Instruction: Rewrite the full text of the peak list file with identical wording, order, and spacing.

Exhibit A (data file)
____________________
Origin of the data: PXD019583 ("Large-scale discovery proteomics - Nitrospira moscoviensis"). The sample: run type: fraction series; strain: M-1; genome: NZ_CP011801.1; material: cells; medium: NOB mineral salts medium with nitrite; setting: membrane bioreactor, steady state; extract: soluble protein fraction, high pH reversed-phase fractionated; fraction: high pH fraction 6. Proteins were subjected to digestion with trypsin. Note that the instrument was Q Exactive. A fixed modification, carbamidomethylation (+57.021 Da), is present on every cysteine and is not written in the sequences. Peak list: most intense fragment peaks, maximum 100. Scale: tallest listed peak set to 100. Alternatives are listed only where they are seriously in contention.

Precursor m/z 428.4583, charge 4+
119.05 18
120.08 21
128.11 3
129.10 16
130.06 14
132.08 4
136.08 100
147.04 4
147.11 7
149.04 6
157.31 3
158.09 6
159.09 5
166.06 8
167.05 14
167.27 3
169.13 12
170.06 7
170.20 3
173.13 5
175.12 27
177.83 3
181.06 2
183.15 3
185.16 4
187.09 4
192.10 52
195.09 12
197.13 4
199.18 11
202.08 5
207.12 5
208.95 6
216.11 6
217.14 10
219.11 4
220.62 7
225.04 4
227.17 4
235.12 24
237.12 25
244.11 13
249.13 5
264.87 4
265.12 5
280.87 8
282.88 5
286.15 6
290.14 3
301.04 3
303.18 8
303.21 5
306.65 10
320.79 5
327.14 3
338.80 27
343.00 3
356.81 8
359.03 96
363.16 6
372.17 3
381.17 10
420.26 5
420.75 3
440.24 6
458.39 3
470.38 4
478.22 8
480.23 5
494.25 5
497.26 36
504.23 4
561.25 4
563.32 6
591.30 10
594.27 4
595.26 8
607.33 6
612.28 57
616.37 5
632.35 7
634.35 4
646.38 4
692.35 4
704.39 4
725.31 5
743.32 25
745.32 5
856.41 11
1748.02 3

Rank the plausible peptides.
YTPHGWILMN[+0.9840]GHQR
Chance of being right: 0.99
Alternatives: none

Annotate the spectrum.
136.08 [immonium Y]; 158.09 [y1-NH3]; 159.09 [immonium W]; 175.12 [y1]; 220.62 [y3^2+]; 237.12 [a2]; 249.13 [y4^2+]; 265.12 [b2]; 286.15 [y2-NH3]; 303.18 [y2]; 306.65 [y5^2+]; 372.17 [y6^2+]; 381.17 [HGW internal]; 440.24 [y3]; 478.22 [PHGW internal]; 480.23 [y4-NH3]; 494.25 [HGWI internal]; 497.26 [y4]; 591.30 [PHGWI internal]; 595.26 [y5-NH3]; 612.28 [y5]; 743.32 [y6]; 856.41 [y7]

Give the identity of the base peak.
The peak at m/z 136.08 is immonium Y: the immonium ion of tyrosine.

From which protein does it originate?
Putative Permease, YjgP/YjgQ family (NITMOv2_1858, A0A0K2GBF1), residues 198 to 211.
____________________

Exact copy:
Origin of the data: PXD019583 ("Large-scale discovery proteomics - Nitrospira moscoviensis"). The sample: run type: fraction series; strain: M-1; genome: NZ_CP011801.1; material: cells; medium: NOB mineral salts medium with nitrite; setting: membrane bioreactor, steady state; extract: soluble protein fraction, high pH reversed-phase fractionated; fraction: high pH fraction 6. Proteins were subjected to digestion with trypsin. Note that the instrument was Q Exactive. A fixed modification, carbamidomethylation (+57.021 Da), is present on every cysteine and is not written in the sequences. Peak list: most intense fragment peaks, maximum 100. Scale: tallest listed peak set to 100. Alternatives are listed only where they are seriously in contention.

Precursor m/z 428.4583, charge 4+
119.05 18
120.08 21
128.11 3
129.10 16
130.06 14
132.08 4
136.08 100
147.04 4
147.11 7
149.04 6
157.31 3
158.09 6
159.09 5
166.06 8
167.05 14
167.27 3
169.13 12
170.06 7
170.20 3
173.13 5
175.12 27
177.83 3
181.06 2
183.15 3
185.16 4
187.09 4
192.10 52
195.09 12
197.13 4
199.18 11
202.08 5
207.12 5
208.95 6
216.11 6
217.14 10
219.11 4
220.62 7
225.04 4
227.17 4
235.12 24
237.12 25
244.11 13
249.13 5
264.87 4
265.12 5
280.87 8
282.88 5
286.15 6
290.14 3
301.04 3
303.18 8
303.21 5
306.65 10
320.79 5
327.14 3
338.80 27
343.00 3
356.81 8
359.03 96
363.16 6
372.17 3
381.17 10
420.26 5
420.75 3
440.24 6
458.39 3
470.38 4
478.22 8
480.23 5
494.25 5
497.26 36
504.23 4
561.25 4
563.32 6
591.30 10
594.27 4
595.26 8
607.33 6
612.28 57
616.37 5
632.35 7
634.35 4
646.38 4
692.35 4
704.39 4
725.31 5
743.32 25
745.32 5
856.41 11
1748.02 3

Rank the plausible peptides.
YTPHGWILMN[+0.9840]GHQR
Chance of being right: 0.99
Alternatives: none

Annotate the spectrum.
136.08 [immonium Y]; 158.09 [y1-NH3]; 159.09 [immonium W]; 175.12 [y1]; 220.62 [y3^2+]; 237.12 [a2]; 249.13 [y4^2+]; 265.12 [b2]; 286.15 [y2-NH3]; 303.18 [y2]; 306.65 [y5^2+]; 372.17 [y6^2+]; 381.17 [HGW internal]; 440.24 [y3]; 478.22 [PHGW internal]; 480.23 [y4-NH3]; 494.25 [HGWI internal]; 497.26 [y4]; 591.30 [PHGWI internal]; 595.26 [y5-NH3]; 612.28 [y5]; 743.32 [y6]; 856.41 [y7]

Give the identity of the base peak.
The peak at m/z 136.08 is immonium Y: the immonium ion of tyrosine.

From which protein does it originate?
Putative Permease, YjgP/YjgQ family (NITMOv2_1858, A0A0K2GBF1), residues 198 to 211.